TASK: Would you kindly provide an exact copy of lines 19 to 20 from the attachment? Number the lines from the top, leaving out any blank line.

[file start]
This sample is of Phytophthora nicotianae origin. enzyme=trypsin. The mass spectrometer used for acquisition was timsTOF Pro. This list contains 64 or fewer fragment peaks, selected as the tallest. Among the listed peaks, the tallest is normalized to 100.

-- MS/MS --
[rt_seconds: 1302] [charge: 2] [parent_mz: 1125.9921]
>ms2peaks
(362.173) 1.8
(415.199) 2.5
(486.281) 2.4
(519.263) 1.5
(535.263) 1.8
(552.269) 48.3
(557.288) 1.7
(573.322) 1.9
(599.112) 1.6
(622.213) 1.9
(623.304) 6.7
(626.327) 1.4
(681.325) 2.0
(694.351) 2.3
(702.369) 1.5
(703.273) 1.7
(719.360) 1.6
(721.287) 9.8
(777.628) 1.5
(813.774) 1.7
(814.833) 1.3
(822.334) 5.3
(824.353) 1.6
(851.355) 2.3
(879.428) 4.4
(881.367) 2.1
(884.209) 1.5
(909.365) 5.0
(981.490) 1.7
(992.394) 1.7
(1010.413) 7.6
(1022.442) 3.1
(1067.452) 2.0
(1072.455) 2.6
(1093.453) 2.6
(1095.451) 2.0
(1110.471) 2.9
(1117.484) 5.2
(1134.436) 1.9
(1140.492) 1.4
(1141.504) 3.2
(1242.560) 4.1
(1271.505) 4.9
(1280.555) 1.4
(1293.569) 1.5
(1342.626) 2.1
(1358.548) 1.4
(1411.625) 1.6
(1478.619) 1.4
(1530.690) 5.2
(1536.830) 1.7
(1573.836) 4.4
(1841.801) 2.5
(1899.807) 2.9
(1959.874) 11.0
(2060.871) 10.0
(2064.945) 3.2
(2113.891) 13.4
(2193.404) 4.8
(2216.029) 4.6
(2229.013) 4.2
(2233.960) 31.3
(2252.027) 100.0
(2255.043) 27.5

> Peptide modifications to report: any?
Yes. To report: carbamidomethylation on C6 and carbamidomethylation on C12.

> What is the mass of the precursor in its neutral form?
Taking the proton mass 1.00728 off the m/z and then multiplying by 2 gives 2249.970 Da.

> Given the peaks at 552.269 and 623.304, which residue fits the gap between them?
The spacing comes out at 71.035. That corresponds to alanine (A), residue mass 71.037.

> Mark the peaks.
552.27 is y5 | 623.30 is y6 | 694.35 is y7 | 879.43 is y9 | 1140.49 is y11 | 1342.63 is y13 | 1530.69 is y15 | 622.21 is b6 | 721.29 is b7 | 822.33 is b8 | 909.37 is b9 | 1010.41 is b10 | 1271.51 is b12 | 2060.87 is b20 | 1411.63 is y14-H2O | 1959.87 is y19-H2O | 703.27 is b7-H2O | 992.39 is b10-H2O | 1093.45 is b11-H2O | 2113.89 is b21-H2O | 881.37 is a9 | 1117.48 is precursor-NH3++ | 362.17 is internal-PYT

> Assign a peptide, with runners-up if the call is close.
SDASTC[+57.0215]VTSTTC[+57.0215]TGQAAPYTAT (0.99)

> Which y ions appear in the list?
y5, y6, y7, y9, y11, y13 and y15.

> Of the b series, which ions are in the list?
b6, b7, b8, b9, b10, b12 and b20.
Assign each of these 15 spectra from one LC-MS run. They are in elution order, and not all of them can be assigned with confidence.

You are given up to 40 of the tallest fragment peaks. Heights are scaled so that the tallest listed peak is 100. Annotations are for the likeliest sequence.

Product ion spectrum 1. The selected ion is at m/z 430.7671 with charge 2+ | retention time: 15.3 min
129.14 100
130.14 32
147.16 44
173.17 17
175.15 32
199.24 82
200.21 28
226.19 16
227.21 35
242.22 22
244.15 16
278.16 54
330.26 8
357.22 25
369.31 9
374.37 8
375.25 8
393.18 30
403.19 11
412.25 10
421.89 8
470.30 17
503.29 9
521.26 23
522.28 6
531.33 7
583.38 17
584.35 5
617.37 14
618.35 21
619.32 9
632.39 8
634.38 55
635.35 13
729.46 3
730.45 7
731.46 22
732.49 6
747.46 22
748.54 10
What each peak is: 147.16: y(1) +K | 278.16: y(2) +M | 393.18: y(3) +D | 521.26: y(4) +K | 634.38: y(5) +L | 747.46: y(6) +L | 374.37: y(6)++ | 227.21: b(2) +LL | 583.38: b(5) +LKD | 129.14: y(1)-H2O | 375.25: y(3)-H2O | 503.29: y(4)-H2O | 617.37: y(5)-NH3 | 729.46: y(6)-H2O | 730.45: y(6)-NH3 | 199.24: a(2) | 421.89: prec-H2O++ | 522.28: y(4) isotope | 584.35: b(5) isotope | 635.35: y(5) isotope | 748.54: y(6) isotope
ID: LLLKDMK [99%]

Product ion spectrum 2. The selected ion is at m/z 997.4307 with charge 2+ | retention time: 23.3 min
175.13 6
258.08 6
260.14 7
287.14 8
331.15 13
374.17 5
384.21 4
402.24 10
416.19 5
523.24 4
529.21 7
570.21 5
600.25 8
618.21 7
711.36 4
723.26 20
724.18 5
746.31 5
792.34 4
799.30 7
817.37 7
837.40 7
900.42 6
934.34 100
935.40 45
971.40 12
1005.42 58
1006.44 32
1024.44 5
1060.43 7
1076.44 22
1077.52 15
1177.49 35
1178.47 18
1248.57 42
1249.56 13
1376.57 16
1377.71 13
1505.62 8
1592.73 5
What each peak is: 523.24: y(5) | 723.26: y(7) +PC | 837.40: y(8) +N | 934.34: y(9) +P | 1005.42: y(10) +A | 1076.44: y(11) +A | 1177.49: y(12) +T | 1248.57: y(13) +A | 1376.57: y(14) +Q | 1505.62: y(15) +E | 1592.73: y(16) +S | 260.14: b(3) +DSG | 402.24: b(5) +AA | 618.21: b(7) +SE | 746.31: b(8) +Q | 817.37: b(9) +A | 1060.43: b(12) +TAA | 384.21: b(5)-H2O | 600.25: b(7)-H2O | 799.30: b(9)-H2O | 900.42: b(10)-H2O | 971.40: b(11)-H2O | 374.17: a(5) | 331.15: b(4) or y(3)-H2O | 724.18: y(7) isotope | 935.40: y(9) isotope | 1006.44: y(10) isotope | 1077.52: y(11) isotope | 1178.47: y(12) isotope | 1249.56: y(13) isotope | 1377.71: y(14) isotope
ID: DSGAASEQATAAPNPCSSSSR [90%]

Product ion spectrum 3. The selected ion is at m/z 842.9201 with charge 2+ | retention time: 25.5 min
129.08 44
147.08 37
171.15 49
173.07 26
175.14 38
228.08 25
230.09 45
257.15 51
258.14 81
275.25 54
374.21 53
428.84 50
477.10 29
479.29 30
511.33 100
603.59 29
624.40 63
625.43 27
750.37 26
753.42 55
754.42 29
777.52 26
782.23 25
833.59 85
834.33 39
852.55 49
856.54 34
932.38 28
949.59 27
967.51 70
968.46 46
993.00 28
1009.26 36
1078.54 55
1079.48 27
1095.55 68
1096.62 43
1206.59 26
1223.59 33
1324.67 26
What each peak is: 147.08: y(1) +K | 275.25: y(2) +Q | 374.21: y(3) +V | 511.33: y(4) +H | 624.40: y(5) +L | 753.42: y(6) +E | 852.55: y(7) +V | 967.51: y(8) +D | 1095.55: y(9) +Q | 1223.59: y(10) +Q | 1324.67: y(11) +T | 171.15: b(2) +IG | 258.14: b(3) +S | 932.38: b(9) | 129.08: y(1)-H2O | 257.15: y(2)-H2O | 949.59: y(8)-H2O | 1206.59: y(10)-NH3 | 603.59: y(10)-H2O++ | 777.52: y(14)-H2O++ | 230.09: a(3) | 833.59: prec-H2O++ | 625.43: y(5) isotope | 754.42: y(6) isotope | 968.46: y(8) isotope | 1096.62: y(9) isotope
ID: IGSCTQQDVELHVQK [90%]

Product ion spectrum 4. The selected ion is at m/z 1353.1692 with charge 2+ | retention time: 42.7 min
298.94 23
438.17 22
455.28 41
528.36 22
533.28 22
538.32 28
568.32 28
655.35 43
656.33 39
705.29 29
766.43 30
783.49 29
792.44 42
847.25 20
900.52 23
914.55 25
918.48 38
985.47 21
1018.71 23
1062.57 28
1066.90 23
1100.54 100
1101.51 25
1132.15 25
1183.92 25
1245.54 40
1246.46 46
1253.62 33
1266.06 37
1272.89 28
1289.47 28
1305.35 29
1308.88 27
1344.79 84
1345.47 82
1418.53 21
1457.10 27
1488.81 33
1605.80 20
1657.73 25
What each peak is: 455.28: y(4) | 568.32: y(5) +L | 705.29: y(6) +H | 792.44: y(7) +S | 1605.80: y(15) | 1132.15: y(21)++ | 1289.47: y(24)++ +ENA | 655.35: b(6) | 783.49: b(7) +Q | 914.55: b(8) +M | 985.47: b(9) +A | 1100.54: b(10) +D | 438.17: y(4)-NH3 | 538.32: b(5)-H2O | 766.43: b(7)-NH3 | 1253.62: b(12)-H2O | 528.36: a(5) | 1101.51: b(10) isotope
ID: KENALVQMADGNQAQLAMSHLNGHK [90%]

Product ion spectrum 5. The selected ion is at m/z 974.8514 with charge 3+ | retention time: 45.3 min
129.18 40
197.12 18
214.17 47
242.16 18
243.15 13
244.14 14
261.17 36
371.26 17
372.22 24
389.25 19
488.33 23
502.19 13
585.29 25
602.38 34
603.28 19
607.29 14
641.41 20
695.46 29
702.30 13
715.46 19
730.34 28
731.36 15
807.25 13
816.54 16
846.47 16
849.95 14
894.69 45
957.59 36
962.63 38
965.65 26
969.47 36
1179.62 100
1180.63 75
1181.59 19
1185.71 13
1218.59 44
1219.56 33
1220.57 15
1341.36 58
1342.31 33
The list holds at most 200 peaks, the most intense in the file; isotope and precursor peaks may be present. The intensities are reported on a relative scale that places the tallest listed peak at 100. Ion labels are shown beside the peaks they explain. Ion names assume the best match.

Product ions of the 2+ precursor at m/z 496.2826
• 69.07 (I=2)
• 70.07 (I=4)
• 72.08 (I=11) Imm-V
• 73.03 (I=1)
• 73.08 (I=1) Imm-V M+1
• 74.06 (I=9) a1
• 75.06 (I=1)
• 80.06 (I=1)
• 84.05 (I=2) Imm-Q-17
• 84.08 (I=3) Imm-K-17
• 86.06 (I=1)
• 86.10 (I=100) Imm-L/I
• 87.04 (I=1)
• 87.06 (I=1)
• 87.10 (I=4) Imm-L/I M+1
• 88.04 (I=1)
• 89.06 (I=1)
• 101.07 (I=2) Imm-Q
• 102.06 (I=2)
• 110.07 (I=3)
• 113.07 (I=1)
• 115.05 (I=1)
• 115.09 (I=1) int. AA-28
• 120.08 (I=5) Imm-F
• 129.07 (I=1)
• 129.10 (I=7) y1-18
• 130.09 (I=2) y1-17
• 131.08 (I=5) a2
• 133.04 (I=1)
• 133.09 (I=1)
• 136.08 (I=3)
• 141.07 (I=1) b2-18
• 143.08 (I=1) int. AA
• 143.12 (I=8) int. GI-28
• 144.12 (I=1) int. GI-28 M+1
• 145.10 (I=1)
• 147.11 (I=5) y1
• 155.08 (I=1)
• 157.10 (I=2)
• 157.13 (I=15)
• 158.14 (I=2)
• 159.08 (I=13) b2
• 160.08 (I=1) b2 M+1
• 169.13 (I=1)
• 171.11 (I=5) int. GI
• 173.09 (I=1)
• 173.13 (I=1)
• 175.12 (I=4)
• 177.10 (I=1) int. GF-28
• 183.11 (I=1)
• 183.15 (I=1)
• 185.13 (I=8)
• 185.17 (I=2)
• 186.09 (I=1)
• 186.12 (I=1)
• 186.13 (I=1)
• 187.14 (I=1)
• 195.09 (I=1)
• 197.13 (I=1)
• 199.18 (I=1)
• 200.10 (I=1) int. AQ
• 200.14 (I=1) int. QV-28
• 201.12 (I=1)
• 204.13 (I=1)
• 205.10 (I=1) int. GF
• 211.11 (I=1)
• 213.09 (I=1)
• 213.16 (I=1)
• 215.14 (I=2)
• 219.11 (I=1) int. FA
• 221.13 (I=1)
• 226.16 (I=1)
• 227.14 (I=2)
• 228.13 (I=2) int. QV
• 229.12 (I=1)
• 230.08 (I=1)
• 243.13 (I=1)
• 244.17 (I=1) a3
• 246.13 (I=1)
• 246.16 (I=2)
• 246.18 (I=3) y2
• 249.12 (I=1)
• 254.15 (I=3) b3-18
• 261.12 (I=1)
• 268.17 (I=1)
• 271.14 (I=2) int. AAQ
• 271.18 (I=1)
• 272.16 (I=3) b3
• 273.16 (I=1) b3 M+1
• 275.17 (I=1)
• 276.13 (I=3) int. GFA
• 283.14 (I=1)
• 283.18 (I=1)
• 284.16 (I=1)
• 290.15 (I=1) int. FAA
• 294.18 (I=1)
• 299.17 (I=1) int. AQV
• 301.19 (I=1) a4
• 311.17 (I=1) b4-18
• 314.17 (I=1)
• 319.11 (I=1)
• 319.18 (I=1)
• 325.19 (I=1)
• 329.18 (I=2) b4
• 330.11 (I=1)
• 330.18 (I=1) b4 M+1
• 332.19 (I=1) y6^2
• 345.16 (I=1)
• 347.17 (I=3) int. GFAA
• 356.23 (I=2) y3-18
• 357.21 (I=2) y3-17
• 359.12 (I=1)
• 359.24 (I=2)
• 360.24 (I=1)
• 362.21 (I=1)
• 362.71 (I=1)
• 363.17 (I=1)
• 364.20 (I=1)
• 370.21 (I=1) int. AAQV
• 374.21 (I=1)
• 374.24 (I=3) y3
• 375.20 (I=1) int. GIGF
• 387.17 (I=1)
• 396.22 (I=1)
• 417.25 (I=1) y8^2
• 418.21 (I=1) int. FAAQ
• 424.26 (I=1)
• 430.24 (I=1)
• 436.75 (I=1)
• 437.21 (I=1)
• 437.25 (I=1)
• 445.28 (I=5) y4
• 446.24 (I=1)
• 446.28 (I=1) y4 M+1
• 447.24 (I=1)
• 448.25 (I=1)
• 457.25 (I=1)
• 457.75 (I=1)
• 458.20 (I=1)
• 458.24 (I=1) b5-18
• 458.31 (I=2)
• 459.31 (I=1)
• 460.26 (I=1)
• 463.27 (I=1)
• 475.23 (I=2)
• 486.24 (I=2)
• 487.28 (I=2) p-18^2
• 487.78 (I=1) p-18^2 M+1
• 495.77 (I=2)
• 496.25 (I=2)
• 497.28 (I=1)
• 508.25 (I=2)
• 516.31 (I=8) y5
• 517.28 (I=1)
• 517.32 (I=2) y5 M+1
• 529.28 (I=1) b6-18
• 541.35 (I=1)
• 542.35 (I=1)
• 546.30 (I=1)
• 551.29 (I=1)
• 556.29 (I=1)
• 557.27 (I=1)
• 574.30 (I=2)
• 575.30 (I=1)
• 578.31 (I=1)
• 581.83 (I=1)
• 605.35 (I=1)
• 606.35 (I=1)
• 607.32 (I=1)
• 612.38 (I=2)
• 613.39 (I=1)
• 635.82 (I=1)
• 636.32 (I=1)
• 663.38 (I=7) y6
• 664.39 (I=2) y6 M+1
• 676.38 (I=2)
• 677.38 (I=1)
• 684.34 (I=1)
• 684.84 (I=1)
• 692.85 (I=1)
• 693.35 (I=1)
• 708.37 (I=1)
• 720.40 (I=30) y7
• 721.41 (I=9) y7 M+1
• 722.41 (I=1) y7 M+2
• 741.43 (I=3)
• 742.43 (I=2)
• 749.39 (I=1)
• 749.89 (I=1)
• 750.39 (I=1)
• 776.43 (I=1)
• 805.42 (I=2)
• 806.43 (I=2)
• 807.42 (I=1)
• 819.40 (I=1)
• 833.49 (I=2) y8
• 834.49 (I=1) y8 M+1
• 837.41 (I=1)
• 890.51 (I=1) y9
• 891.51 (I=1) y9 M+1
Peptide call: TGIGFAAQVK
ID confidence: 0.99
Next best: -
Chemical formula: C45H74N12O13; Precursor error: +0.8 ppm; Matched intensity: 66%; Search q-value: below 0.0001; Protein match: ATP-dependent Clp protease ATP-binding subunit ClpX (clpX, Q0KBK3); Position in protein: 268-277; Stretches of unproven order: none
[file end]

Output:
(702.369) 1.5
(703.273) 1.7